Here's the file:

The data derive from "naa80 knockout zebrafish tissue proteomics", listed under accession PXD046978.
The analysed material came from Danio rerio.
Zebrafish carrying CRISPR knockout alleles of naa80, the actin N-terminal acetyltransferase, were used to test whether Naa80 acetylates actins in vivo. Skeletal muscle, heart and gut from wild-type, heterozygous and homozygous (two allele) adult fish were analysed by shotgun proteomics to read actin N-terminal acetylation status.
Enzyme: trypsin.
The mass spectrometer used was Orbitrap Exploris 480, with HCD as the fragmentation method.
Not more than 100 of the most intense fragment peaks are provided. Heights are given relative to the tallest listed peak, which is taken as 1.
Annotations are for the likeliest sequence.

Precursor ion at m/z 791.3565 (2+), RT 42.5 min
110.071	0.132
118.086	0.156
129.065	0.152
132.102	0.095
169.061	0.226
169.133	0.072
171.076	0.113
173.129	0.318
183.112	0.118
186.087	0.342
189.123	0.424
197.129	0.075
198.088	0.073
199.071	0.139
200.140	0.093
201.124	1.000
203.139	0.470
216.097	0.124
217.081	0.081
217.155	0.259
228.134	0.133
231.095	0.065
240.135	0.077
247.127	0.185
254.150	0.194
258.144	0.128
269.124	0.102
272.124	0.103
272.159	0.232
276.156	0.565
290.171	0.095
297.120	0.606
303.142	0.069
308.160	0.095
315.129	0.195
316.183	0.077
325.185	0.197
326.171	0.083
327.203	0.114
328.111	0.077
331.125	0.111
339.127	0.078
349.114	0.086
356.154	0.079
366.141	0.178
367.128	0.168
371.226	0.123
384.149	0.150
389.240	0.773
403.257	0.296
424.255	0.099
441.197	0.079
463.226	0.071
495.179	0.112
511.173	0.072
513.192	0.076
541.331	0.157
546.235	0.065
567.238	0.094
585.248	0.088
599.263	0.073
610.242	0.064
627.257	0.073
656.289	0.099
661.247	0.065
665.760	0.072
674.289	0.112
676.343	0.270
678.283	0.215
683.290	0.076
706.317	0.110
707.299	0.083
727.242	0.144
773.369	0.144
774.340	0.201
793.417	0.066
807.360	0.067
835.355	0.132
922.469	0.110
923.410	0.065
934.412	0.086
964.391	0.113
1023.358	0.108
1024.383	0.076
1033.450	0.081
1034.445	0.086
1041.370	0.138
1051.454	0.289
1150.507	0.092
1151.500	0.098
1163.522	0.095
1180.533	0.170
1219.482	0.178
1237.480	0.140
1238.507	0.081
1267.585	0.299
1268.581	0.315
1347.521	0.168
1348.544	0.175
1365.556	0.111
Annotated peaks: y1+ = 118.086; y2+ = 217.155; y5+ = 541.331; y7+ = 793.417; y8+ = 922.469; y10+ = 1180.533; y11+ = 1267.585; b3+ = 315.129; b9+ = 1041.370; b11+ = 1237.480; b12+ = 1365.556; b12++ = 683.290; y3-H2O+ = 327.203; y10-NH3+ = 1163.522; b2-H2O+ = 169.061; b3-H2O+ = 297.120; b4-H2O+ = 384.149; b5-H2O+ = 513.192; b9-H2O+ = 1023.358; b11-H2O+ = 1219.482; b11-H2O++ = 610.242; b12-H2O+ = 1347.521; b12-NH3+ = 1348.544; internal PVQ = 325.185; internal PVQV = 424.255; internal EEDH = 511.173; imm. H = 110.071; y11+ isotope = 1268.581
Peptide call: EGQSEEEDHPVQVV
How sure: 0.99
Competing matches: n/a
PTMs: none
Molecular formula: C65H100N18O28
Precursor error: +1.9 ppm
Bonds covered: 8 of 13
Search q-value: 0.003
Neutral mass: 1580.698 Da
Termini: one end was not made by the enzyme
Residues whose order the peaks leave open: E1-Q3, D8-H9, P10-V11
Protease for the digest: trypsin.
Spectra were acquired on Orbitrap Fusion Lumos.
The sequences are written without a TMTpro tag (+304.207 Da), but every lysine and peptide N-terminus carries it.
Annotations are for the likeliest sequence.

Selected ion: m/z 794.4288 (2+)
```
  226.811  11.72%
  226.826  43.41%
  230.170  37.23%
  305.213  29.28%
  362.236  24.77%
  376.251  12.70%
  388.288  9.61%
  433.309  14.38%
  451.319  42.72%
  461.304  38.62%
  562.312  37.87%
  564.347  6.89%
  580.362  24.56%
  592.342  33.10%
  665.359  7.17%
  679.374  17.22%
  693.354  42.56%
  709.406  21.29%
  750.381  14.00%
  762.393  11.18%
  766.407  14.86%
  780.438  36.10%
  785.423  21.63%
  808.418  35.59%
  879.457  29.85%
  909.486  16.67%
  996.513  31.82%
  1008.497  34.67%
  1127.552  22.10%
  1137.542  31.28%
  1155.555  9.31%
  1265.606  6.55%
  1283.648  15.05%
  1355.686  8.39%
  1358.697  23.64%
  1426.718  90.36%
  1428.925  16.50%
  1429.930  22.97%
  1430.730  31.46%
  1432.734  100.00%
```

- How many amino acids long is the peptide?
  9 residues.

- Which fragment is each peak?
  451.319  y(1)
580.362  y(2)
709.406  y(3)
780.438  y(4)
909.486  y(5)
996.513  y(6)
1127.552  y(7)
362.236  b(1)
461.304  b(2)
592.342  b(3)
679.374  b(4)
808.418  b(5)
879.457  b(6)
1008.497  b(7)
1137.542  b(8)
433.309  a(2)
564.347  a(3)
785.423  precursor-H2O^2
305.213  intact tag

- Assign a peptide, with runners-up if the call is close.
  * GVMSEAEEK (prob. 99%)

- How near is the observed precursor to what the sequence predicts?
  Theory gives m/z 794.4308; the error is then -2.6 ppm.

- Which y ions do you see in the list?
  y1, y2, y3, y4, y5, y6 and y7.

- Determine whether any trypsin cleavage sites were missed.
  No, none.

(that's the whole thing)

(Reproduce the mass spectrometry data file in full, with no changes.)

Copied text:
The data derive from "naa80 knockout zebrafish tissue proteomics", listed under accession PXD046978.
The analysed material came from Danio rerio.
Zebrafish carrying CRISPR knockout alleles of naa80, the actin N-terminal acetyltransferase, were used to test whether Naa80 acetylates actins in vivo. Skeletal muscle, heart and gut from wild-type, heterozygous and homozygous (two allele) adult fish were analysed by shotgun proteomics to read actin N-terminal acetylation status.
Enzyme: trypsin.
The mass spectrometer used was Orbitrap Exploris 480, with HCD as the fragmentation method.
Not more than 100 of the most intense fragment peaks are provided. Heights are given relative to the tallest listed peak, which is taken as 1.
Annotations are for the likeliest sequence.

Precursor ion at m/z 791.3565 (2+), RT 42.5 min
110.071	0.132
118.086	0.156
129.065	0.152
132.102	0.095
169.061	0.226
169.133	0.072
171.076	0.113
173.129	0.318
183.112	0.118
186.087	0.342
189.123	0.424
197.129	0.075
198.088	0.073
199.071	0.139
200.140	0.093
201.124	1.000
203.139	0.470
216.097	0.124
217.081	0.081
217.155	0.259
228.134	0.133
231.095	0.065
240.135	0.077
247.127	0.185
254.150	0.194
258.144	0.128
269.124	0.102
272.124	0.103
272.159	0.232
276.156	0.565
290.171	0.095
297.120	0.606
303.142	0.069
308.160	0.095
315.129	0.195
316.183	0.077
325.185	0.197
326.171	0.083
327.203	0.114
328.111	0.077
331.125	0.111
339.127	0.078
349.114	0.086
356.154	0.079
366.141	0.178
367.128	0.168
371.226	0.123
384.149	0.150
389.240	0.773
403.257	0.296
424.255	0.099
441.197	0.079
463.226	0.071
495.179	0.112
511.173	0.072
513.192	0.076
541.331	0.157
546.235	0.065
567.238	0.094
585.248	0.088
599.263	0.073
610.242	0.064
627.257	0.073
656.289	0.099
661.247	0.065
665.760	0.072
674.289	0.112
676.343	0.270
678.283	0.215
683.290	0.076
706.317	0.110
707.299	0.083
727.242	0.144
773.369	0.144
774.340	0.201
793.417	0.066
807.360	0.067
835.355	0.132
922.469	0.110
923.410	0.065
934.412	0.086
964.391	0.113
1023.358	0.108
1024.383	0.076
1033.450	0.081
1034.445	0.086
1041.370	0.138
1051.454	0.289
1150.507	0.092
1151.500	0.098
1163.522	0.095
1180.533	0.170
1219.482	0.178
1237.480	0.140
1238.507	0.081
1267.585	0.299
1268.581	0.315
1347.521	0.168
1348.544	0.175
1365.556	0.111
Annotated peaks: y1+ = 118.086; y2+ = 217.155; y5+ = 541.331; y7+ = 793.417; y8+ = 922.469; y10+ = 1180.533; y11+ = 1267.585; b3+ = 315.129; b9+ = 1041.370; b11+ = 1237.480; b12+ = 1365.556; b12++ = 683.290; y3-H2O+ = 327.203; y10-NH3+ = 1163.522; b2-H2O+ = 169.061; b3-H2O+ = 297.120; b4-H2O+ = 384.149; b5-H2O+ = 513.192; b9-H2O+ = 1023.358; b11-H2O+ = 1219.482; b11-H2O++ = 610.242; b12-H2O+ = 1347.521; b12-NH3+ = 1348.544; internal PVQ = 325.185; internal PVQV = 424.255; internal EEDH = 511.173; imm. H = 110.071; y11+ isotope = 1268.581
Peptide call: EGQSEEEDHPVQVV
How sure: 0.99
Competing matches: n/a
PTMs: none
Molecular formula: C65H100N18O28
Precursor error: +1.9 ppm
Bonds covered: 8 of 13
Search q-value: 0.003
Neutral mass: 1580.698 Da
Termini: one end was not made by the enzyme
Residues whose order the peaks leave open: E1-Q3, D8-H9, P10-V11
Protease for the digest: trypsin.
Spectra were acquired on Orbitrap Fusion Lumos.
The sequences are written without a TMTpro tag (+304.207 Da), but every lysine and peptide N-terminus carries it.
Annotations are for the likeliest sequence.

Selected ion: m/z 794.4288 (2+)
```
  226.811  11.72%
  226.826  43.41%
  230.170  37.23%
  305.213  29.28%
  362.236  24.77%
  376.251  12.70%
  388.288  9.61%
  433.309  14.38%
  451.319  42.72%
  461.304  38.62%
  562.312  37.87%
  564.347  6.89%
  580.362  24.56%
  592.342  33.10%
  665.359  7.17%
  679.374  17.22%
  693.354  42.56%
  709.406  21.29%
  750.381  14.00%
  762.393  11.18%
  766.407  14.86%
  780.438  36.10%
  785.423  21.63%
  808.418  35.59%
  879.457  29.85%
  909.486  16.67%
  996.513  31.82%
  1008.497  34.67%
  1127.552  22.10%
  1137.542  31.28%
  1155.555  9.31%
  1265.606  6.55%
  1283.648  15.05%
  1355.686  8.39%
  1358.697  23.64%
  1426.718  90.36%
  1428.925  16.50%
  1429.930  22.97%
  1430.730  31.46%
  1432.734  100.00%
```

- How many amino acids long is the peptide?
  9 residues.

- Which fragment is each peak?
  451.319  y(1)
580.362  y(2)
709.406  y(3)
780.438  y(4)
909.486  y(5)
996.513  y(6)
1127.552  y(7)
362.236  b(1)
461.304  b(2)
592.342  b(3)
679.374  b(4)
808.418  b(5)
879.457  b(6)
1008.497  b(7)
1137.542  b(8)
433.309  a(2)
564.347  a(3)
785.423  precursor-H2O^2
305.213  intact tag

- Assign a peptide, with runners-up if the call is close.
  * GVMSEAEEK (prob. 99%)

- How near is the observed precursor to what the sequence predicts?
  Theory gives m/z 794.4308; the error is then -2.6 ppm.

- Which y ions do you see in the list?
  y1, y2, y3, y4, y5, y6 and y7.

- Determine whether any trypsin cleavage sites were missed.
  No, none.